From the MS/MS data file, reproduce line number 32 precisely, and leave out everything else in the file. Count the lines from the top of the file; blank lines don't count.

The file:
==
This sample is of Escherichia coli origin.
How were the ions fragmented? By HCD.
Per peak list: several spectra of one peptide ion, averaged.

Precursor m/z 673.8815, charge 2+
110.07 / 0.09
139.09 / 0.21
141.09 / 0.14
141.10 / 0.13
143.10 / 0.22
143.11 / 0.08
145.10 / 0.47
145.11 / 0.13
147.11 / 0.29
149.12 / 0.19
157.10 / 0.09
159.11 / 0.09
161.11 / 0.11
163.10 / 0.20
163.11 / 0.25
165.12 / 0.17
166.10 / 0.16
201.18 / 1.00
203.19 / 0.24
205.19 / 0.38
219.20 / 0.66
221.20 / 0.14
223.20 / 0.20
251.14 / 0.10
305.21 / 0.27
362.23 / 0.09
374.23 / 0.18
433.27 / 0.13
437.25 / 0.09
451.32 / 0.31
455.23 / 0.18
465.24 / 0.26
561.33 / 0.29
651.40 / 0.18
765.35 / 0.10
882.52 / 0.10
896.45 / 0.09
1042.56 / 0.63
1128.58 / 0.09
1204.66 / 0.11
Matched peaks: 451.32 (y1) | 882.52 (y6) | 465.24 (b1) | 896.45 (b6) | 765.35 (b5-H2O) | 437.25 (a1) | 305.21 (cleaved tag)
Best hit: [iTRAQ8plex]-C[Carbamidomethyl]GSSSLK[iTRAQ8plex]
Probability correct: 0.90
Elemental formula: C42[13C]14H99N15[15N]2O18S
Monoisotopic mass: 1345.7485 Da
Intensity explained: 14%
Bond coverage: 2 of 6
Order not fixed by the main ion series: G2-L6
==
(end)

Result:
433.27 / 0.13